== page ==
Evaluating integrated surface/subsurface permafrost thermal hydrology models in ATS (v0.88) against observations from a polygonal tundra site
- Climate Change Science Institute and Environmental Sciences Division, Oak Ridge National Laboratory, Oak Ridge, Tennessee, USA
Correspondence: Scott L. Painter (email@example.com)
Numerical simulations are essential tools for understanding the complex hydrologic response of Arctic regions to a warming climate. However, strong coupling among thermal and hydrological processes on the surface and in the subsurface and the significant role that subtle variations in surface topography have in regulating flow direction and surface storage lead to significant uncertainties. Careful model evaluation against field observations is thus important to build confidence. We evaluate the integrated surface/subsurface permafrost thermal hydrology models in the Advanced Terrestrial Simulator (ATS) against field observations from polygonal tundra at the Barrow Environmental Observatory. ATS couples a multiphase, 3D representation of subsurface thermal hydrology with representations of overland nonisothermal flows, snow processes, and surface energy balance. We simulated thermal hydrology of a 3D ice-wedge polygon with geometry that is abstracted but broadly consistent with the surface microtopography at our study site. The simulations were forced by meteorological data and observed water table elevations in ice-wedge polygon troughs. With limited calibration of parameters appearing in the soil evaporation model, the 3-year simulations agreed reasonably well with snow depth, summer water table elevations in the polygon center, and high-frequency soil temperature measurements at several depths in the trough, rim, and center of the polygon. Upscaled evaporation is in good agreement with flux tower observations. The simulations were found to be sensitive to parameters in the bare soil evaporation model, snowpack, and the lateral saturated hydraulic conductivity. Timing of fall freeze-up was found to be sensitive to initial snow density, illustrating the importance of including snow aging effects. The study provides new support for an emerging class of integrated surface/subsurface permafrost simulators.
This paper has been authored by UT-Battelle, LLC under contract no. DE-AC05-00OR22725 with the US Department of Energy. The United States Government retains and the publisher, by accepting the article for publication, acknowledges that the United States Government retains a non-exclusive, paid-up, irrevocable, worldwide license to publish or reproduce the published form of this paper, or allow others to do so, for United States Government purposes. The Department of Energy will provide public access to these results of federally sponsored research in accordance with the DOE Public Access Plan (http://energy.gov/downloads/doe-public-access-plan).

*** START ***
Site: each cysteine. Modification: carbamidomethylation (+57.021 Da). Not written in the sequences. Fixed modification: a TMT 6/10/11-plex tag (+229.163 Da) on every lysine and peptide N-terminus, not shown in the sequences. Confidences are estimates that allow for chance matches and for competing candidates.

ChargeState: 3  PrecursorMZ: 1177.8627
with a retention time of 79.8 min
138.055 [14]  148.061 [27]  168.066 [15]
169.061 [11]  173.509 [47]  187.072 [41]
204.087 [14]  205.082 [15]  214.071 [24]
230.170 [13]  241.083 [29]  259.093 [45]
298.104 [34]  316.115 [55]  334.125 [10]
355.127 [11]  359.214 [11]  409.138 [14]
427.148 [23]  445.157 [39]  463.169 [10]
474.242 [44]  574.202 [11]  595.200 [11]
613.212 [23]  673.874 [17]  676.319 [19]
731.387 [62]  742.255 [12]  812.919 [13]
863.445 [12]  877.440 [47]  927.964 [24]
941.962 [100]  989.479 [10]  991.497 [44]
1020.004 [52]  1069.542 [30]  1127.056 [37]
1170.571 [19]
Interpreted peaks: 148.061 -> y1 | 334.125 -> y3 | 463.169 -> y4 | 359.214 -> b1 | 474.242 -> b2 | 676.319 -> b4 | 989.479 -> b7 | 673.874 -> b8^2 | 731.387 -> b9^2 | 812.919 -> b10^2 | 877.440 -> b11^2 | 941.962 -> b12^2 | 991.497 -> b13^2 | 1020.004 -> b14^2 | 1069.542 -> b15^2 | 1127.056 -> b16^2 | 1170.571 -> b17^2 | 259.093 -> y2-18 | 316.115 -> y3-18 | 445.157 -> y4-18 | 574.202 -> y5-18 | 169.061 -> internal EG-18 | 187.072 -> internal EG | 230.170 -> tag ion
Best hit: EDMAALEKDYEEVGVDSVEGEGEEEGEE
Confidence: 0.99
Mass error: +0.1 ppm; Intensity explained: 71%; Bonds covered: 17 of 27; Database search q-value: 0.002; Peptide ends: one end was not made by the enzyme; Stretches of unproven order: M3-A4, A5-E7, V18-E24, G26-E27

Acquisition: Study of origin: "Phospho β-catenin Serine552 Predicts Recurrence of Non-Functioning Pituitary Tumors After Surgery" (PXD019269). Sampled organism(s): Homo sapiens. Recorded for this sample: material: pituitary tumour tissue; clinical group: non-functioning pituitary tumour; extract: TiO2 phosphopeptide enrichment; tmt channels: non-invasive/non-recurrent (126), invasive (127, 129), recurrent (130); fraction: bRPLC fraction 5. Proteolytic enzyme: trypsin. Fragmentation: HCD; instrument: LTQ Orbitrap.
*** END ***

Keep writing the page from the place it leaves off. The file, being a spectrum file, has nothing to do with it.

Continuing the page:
Permafrost soils underlie approximately one-quarter (∼ 15 million km2) of the land surface in the Northern Hemisphere (Brown et al., 1997; Jorgenson et al., 2001) and store a vast amount of frozen organic carbon (Hugelius et al., 2014; Schuur et al., 2015). Warming in Arctic regions is expected to lead to permafrost thawing, as has been observed from field data during the past several decades (Lachenbruch and Marshall, 1986; Romanovsky et al., 2002; Osterkamp, 2003; Hinzman et al., 2005; Osterkamp, 2007; Wu and Zhang, 2008; Batir et al., 2017; Farquharson et al., 2019). For example, a very recent field study in the Canadian High Arctic, a cold permafrost region, reported the observed active-layer thickness (ALT, annual maximum thaw depth) already exceeds the ALT projected for 2090 under RCP 4.5 (Representative Concentration Pathways) (Farquharson et al., 2019). The thermal stability of these regions is a primary control over the fate of the stored organic matter. Since most of this organic carbon is stored in the upper 4 m of the soil (Tarnocai et al., 2009), degradation of permafrost can result in the decomposition of large carbon stocks, potentially releasing this carbon to the atmosphere (Koven et al., 2011). Warming and permafrost degradation can also contribute to hydrological changes in the northern latitudes (Osterkamp, 1983; Walvoord and Striegl, 2007; Lyon et al., 2009; Yang et al., 2010; Pachauri et al., 2014), causing substantial impact on the Arctic ecosystem. As climate models generally indicate accelerating warming in the 21st century, there is an urgent need to understand these impacts.